In order to investigate whether a common seasonality affects all the Ab responses in each study, seemingly unrelated regression was used to fit the all patterns simultaneously (without covariates but including pre-vaccination titre levels) and to compare the fits when the seasonal term coefficients were and were not constrained to be identical. All statistical analyses were performed with stata 9 (Stata Corporation, College Station, TX, USA).


The average responses to vaccination, expressed as the proportional increase between pre- and post-vaccination levels are shown in Table 2. The only response which was not significant was that for tetanus in Gambia study 2.

Table 2.   Response to vaccination
 Response†95% CI Sample size
Antibody titre dataCovariate and antibody data
  1. Data expressed as the proportional increase between pre- and post-vaccination levels.

  2. †Factor by which the pre-vaccination level is multiplied. ‡It was not possible to estimate the response to Hepatitis B, as we did not have the pre-vaccination antibody levels.

Gambia study 1
  Type 16.656.037.33364348
  Type 55.514.976.11358344
  Type 233.353.053.67399382
Gambia study 2
 Hepatitis B‡121121
 Rabies dose 12.361.882.96197196
 Rabies dose 2278202382205204

Study 1, The Gambia

A significant trend, by month of study, was observed for age (P ≤ 0.0001), BMI-SD score (P = 0.0022), Hb (P ≤ 0.0001), malaria-parasite-positive blood films (P ≤ 0.0001), and plasma levels of ACT (P ≤ 0.0001) (Table 3). There was no significant difference in the gender distribution by month of study (P = 0.23).

Table 3.   Subject characteristics by month and year of study, study 1, The Gambia
MonthnMale (%)Age (years)BMI–SDS†Hb (g/dl)ACT (μmol/l)Malaria positive (%)
  1. Hb, haemoglobin; ACT, α1-antichymotrypsin.

  2. †BMI-SDS, body mass index for age standard deviation scores were calculated using Cole's LMS method (Cole & Green 1992), referenced against stature, weight and BMI reference curves for the United Kingdom (Cole et al. 1995; Freeman et al. 1995).

 April1478.68.090.43−1.791.2513.20.71 0.350.05 0
 May5149.07.570.70−1.370.9513.10.98 0.380.07 3.92
 June5761.47.730.62−1.250.9913.31.03 0.340.08 1.75
 July7152.17.990.68−1.350.8213.30.87 0.330.06 4.23
 August7856.48.040.66−1.570.8013.11.15 0.400.1112.0
 September6050.07.970.61−1.620.7712.51.80 0.440.1518.3
 October5453.78.320.67−1.660.7812.11.20 0.400.1248.1
 November2339.18.280.69−1.460.6812.01.49 0.410.1230.4
 December1838.98.190.61−0.970.7611.41.29 0.390.1238.9
 January1968.48.760.54−0.960.7711.31.07 0.310.0721.1
 February2740.77.860.37−1.280.6011.31.19 0.330.0914.8
Mean−1.430.8512.71.37 0.380.1115.7
P-value 0.23≤0.0001 0.0022 ≤0.0001 ≤0.0001 ≤0.0001

Figure 1 shows Ab responses to all four serotypes of the pneumococcal vaccine and response to the rabies vaccine by month of study. With the exception of serotype 23, month of study influenced response to vaccination: type 1 shows a simple sinusoidal pattern peaking in November (F1: P = 0.024), an effect that was enhanced by controlling for the covariates (F1|X: P = 0.010; F1|F2 + X: P = 0.019), although the basic pattern of response is unaltered. The response to type 5 shows bimodal seasonality: it was only the F2 terms that were significant (F2|F1: P = 0.030). This effect remained essentially unaltered after controlling for covariates (F2|F1 + X: P = 0.020). Type 14 has a more complex response (F1 + F2: P = 0.0012), which was lost on controlling for covariates. Although there was a loss of 22 points due missing covariates, these were apparently not entirely responsible for the seasonality seen before adding covariates to the model as it remained when these missing points were excluded (F1 + F2 among those with no missing covariate data: P = 0.0037). Of the covariates, age was not the only one to have a strong independent effect (age |F1 + F2: P = 0.004) but also reduced the effect because of seasonality more than any other individual covariate. Type 23 had a weak but significant simple sinusoidal effect (F1: P = 0.02) but this disappeared on controlling for F2 and/or covariates.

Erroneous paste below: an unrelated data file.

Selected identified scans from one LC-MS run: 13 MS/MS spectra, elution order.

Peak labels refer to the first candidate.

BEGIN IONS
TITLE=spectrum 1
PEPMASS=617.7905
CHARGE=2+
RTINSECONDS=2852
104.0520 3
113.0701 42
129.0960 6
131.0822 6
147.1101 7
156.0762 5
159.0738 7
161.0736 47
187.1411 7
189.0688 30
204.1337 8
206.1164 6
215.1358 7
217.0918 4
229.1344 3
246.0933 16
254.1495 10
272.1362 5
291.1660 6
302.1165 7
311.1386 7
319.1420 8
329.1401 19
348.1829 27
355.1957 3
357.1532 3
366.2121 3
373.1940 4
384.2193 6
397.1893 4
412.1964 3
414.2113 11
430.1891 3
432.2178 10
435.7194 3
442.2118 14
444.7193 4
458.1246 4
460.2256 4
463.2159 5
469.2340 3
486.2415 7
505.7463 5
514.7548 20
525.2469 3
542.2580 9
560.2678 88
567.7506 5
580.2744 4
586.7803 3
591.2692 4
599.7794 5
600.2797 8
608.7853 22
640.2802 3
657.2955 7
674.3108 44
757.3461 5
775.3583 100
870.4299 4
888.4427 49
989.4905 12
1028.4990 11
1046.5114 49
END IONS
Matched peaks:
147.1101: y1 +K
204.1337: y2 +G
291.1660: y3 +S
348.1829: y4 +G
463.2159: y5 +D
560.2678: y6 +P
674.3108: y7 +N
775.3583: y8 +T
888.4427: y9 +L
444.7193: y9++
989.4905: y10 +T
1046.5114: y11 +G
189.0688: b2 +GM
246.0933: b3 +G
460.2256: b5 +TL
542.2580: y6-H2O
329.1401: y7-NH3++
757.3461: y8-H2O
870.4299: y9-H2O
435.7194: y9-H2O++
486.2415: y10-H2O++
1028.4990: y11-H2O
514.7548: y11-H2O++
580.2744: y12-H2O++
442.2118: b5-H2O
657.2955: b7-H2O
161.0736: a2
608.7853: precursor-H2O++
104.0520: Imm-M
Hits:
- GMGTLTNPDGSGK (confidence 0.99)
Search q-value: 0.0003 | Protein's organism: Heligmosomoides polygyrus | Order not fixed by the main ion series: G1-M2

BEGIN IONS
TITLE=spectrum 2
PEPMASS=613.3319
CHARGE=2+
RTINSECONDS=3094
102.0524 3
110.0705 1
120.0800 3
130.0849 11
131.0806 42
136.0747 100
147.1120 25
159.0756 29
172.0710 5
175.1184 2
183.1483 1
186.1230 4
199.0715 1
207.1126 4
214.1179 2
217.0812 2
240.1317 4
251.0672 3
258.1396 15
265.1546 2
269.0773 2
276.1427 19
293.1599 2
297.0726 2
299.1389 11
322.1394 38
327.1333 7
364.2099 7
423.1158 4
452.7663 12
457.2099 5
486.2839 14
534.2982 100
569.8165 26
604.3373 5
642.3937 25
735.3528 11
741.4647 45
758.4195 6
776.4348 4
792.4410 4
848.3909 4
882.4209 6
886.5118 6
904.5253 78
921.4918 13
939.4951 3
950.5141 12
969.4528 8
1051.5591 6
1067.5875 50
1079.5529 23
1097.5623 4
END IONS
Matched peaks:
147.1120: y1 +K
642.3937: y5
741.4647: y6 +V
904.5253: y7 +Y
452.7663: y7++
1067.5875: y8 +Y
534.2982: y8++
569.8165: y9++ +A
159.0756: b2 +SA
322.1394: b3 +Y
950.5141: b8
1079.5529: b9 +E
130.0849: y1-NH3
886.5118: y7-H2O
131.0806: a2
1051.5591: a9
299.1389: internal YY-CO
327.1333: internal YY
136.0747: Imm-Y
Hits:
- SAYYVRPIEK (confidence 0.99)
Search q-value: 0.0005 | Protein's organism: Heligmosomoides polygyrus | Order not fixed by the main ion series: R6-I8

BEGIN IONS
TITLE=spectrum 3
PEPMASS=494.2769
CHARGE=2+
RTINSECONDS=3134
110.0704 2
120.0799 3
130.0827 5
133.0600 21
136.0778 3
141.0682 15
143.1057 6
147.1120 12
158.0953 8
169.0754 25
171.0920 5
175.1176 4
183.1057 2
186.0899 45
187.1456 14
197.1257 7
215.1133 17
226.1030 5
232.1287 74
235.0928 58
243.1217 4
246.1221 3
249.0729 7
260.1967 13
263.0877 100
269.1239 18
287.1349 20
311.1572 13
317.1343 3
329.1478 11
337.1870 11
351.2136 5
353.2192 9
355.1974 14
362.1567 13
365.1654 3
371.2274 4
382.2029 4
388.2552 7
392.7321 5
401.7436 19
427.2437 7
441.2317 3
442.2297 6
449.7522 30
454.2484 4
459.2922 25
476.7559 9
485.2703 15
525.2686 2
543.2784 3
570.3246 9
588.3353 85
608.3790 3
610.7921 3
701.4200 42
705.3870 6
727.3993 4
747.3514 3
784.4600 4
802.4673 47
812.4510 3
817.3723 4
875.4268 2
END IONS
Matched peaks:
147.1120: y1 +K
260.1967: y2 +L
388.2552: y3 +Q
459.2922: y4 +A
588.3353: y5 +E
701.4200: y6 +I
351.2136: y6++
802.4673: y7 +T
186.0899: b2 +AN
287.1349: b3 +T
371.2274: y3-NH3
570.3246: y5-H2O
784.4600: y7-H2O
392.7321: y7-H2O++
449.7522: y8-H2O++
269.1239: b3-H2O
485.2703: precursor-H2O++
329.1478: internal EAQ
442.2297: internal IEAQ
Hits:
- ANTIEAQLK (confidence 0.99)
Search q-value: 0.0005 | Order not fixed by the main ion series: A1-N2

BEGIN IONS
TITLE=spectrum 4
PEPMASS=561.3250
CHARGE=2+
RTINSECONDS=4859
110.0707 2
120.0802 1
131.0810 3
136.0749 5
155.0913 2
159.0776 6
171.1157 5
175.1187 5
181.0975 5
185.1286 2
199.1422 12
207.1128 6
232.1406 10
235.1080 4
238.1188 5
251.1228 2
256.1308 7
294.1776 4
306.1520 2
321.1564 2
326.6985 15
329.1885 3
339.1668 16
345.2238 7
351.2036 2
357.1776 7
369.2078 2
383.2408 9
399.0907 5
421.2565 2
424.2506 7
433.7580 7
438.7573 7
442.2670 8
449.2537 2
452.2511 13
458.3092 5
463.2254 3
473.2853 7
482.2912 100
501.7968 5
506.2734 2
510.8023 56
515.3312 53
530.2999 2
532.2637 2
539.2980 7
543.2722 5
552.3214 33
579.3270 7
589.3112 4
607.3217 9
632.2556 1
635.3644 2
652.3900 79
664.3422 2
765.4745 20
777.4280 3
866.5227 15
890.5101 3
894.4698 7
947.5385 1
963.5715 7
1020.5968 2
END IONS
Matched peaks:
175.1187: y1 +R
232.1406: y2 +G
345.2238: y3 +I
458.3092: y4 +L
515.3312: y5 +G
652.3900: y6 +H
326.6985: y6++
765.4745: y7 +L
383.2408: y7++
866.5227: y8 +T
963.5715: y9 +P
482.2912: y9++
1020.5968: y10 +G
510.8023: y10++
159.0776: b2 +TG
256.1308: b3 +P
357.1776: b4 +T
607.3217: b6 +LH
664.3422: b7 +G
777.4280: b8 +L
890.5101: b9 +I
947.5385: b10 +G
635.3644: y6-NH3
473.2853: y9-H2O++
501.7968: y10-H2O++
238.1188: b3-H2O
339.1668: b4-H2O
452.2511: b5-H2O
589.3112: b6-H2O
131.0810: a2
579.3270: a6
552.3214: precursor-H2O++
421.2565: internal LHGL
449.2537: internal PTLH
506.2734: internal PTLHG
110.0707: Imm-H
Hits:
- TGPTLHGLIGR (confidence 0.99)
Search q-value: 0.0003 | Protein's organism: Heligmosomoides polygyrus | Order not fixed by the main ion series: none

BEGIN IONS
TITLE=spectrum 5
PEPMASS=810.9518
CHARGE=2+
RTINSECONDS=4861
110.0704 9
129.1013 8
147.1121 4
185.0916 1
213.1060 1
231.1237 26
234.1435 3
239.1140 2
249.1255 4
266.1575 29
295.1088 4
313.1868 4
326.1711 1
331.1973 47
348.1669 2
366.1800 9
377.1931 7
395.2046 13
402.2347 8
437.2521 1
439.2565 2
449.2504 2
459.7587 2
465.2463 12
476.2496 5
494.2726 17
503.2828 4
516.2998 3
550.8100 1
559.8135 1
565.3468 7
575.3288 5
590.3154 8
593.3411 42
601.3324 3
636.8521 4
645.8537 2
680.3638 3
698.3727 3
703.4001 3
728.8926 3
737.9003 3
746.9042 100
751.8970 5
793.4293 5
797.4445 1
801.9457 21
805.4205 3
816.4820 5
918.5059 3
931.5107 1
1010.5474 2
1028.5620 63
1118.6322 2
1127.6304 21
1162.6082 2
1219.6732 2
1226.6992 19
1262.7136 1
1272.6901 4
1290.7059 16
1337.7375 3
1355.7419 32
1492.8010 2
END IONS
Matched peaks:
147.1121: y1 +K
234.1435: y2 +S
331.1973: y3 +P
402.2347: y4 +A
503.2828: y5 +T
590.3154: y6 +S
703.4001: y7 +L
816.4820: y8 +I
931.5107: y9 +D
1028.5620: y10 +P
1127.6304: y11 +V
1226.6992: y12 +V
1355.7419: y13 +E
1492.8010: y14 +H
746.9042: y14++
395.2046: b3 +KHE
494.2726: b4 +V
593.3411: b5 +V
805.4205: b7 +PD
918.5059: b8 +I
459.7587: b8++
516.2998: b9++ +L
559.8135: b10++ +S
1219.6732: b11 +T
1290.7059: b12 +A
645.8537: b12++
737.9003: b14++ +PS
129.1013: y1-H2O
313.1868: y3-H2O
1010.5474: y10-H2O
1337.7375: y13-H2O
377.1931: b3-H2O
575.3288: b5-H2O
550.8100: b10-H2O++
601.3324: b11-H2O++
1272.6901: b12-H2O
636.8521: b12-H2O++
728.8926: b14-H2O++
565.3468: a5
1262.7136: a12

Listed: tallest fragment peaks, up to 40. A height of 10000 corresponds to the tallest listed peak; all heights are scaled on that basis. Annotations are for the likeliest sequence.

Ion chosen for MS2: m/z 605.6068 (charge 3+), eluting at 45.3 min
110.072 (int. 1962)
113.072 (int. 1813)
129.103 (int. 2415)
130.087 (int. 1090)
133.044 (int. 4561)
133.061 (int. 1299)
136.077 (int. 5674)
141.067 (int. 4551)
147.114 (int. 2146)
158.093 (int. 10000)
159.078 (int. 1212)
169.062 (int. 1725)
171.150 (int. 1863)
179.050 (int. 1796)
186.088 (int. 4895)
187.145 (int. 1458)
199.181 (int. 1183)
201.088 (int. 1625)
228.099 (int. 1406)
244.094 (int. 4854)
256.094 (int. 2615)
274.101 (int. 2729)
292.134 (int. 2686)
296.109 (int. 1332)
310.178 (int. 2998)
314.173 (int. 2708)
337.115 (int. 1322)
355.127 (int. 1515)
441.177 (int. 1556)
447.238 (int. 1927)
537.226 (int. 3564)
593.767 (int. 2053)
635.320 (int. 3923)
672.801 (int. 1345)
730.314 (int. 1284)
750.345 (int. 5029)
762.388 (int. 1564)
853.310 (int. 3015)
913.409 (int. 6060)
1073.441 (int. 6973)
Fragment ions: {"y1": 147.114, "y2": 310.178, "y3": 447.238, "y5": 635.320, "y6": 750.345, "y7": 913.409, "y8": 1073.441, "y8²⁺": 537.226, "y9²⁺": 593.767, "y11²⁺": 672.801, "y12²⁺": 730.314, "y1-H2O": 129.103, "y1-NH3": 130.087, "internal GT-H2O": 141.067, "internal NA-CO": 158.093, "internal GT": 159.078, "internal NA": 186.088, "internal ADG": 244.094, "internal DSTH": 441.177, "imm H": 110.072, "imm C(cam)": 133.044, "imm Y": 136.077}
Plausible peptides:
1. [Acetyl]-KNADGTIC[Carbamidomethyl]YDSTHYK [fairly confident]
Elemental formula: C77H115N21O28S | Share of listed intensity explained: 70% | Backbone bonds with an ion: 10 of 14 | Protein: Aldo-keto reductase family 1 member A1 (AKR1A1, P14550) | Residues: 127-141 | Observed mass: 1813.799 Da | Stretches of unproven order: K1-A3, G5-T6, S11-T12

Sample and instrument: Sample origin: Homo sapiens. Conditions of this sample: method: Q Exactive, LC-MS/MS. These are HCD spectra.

Figure 1.

 Antibody response to vaccination with pneumococcal and rabies by month of study, study 1, The Gambia.

The response to the rabies vaccine was strong and complex. Although the simple sinusoidal fit was significant (F1: P = 0.037), the best fit was achieved when both pairs of Fourier terms were fitted (F1 + F2: P = 0.013). This complex effect remained after controlling for the covariates (F1 + F2|X: P = 0.024), although the simple sinusoidal seasonality did not (F1|X: ns).

The data do not support the hypothesis that there is a common seasonal pattern that applies to all vaccine responses: separate F1 + F2 models for each response gave a significantly better fit than a common F1 + F2 model (P = 0.0034) in seemingly unrelated regression. Type 1 is the only response that did not peak in July/August and this serotype was always involved whenever pair wise comparison of responses proved significant.